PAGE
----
Step 2: Configure NAT64 on the Cisco ASA
Now that you have a working tunnelbroker.net setup, let’s go ahead and configure NAT64 on the Cisco ASA, using the standard /96 allocation for NAT64. I’m starting off with the original config I wrote up for this ASA years ago at https://github.com/kd9cpb/homelab/blob/main/lab1/condoasa because I’m lazy and figured this would be a great way to illustrate even a dated ASA config can be used to go IPv6-only!
! interface GigabitEthernet0/0 nameif outside security-level 0 ip address dhcp setroute ipv6 address 2001:470:c648:1::2/64 ipv6 enable ! interface GigabitEthernet0/3 nameif v6testbed security-level 100 no ip address ipv6 address 2001:470:c648:2022::1/64 ipv6 enable ! object network inside_v6 nat (v6testbed,outside) dynamic interface object network outside_v4_any nat (outside,v6testbed) static 64:ff9b::/96 ! ipv6 route outside ::/0 2001:470:c648:1:: ! http 2001:470::/32 v6testbed ssh 2001:db8::/32 v6testbed ssh 2001:470::/32 v6testbed
I was a bit surprised at just how simple & easy NAT64 would be to configure on ASA considering I couldn’t really find a good example of this online. “show xlate” is your friend if you need to tshoot NAT64, you should see ample translations upon firing up the web browser, just make sure you have a good DNS64 per the next step before tshooting!
Step 3: Get your IPv6-only devices to use Cloudflare’s DNS64
This is perhaps the easiest part of the whole setup, but also the easiest to forget. Cisco ASA does not support RDNSS, so you’ll either need to setup your own DHCPv6 server or manually throw in a DNS64 server IP address on the IPv6-only devices. I ended up simply adding the 2606:4700:4700::64 and 2606:4700:4700::6400 addresses statically on my IPV6-only devices since it’s just a homelab, even though that’s a lot more typing than 126.96.36.199 in the IPv4 world. DNS64 is a very interesting technology and I’d highly recommend searching for DNS64 on YouTube, there’s quite a few people out there who can explain it better than I at this time.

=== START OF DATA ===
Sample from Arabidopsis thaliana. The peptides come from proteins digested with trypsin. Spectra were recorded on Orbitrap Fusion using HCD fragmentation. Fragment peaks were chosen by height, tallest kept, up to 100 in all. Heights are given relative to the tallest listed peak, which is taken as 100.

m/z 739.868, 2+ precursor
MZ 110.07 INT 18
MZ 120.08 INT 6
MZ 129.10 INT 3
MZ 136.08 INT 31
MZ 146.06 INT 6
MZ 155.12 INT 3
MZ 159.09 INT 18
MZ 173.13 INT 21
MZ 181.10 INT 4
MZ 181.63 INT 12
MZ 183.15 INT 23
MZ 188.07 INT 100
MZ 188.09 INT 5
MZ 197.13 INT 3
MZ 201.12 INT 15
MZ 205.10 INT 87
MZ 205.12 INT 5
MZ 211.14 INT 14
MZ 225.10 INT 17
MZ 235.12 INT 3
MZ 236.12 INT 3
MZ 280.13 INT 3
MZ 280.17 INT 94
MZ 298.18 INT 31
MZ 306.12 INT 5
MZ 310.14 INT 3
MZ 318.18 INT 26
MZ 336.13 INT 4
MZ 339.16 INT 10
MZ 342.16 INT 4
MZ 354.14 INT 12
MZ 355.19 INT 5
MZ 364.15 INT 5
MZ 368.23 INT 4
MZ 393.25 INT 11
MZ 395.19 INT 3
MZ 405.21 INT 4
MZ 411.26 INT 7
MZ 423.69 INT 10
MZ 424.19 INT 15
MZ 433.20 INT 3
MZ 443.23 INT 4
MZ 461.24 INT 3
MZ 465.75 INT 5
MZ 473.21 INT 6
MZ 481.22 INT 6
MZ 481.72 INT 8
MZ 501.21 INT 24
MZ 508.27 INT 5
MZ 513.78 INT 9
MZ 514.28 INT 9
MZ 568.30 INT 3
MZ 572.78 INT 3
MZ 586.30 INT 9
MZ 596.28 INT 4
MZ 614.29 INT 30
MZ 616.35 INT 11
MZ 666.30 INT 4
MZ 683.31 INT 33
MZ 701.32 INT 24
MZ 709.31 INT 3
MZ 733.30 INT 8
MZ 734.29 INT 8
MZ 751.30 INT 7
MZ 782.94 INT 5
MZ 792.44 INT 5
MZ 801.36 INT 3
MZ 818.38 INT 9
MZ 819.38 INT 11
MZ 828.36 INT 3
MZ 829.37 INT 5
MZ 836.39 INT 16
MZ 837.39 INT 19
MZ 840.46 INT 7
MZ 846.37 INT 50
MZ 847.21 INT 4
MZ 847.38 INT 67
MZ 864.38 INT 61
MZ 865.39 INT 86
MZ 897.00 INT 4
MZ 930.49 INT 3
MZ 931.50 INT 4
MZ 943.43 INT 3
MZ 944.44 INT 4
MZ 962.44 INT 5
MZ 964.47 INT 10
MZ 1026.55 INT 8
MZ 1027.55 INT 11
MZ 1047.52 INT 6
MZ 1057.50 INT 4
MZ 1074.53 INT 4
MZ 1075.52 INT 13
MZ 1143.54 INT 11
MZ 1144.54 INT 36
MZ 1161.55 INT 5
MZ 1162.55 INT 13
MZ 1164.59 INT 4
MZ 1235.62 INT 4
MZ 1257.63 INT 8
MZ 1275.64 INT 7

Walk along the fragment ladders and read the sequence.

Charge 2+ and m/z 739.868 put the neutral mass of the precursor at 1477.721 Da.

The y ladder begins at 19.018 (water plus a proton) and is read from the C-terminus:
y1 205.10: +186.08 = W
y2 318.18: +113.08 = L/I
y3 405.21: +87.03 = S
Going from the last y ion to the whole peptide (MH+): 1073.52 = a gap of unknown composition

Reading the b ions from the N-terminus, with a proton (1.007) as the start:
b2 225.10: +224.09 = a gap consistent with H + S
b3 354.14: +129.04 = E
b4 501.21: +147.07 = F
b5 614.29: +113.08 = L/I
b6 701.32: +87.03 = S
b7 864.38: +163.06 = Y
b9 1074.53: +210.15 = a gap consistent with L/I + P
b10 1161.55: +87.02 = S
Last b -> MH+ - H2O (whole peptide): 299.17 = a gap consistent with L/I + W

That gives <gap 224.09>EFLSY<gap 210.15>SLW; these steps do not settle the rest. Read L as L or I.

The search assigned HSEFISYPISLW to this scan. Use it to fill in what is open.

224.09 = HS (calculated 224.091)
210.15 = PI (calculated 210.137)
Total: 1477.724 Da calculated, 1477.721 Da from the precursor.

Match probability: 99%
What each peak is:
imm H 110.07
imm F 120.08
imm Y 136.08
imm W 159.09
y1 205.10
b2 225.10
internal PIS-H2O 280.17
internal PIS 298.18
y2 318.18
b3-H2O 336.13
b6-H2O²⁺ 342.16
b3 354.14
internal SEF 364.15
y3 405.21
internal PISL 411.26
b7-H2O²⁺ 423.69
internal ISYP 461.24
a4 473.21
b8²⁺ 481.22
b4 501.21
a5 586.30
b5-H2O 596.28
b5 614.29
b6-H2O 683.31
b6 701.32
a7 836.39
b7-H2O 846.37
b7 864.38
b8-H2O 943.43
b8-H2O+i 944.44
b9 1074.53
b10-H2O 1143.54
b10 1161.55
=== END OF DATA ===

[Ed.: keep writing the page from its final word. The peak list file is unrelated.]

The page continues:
Step 4: Test away!
Now that you have a good NAT64 config on the Cisco ASA, a good DNS64 server defined on your IPv6-only devices, and either an IPv6 WAN connection or tunnelbroker.net tunnel, you should be able to access most of the internet without any issues. The only caveat is you need to either be accessing resources via DNS names or IPv6 IP addresses; typing in an IPv4 address into a web browser will get you nowhere on the IPv6-only devices using DNS64/NAT64.
Those of you who have seen my previous homelab write-ups may be thinking “Man, Tom really took the easy way out on this one, why aren’t there more screenshots? Why isn’t he speaking about why things were done the way they were? What gives?” All of these questions are valid, and to be honest this homelab writeup is a bit sub-par compared to previous kd9cpb.com posts. That’s because this DNS64 + NAT64 + Tunnelbroker.net setup is a prerequisite for the silly Windows XP IPv6-only write-up I wrote within 24 hours of posting this homelab. I didn’t want to clutter up that post with all this background information about the DNS64/NAT64 setup, hence why you’re seeing it all here. Be sure to check out https://kd9cpb.com/winxp-ipv6 if you’re into 21 year old operating systems and IPv6 🙂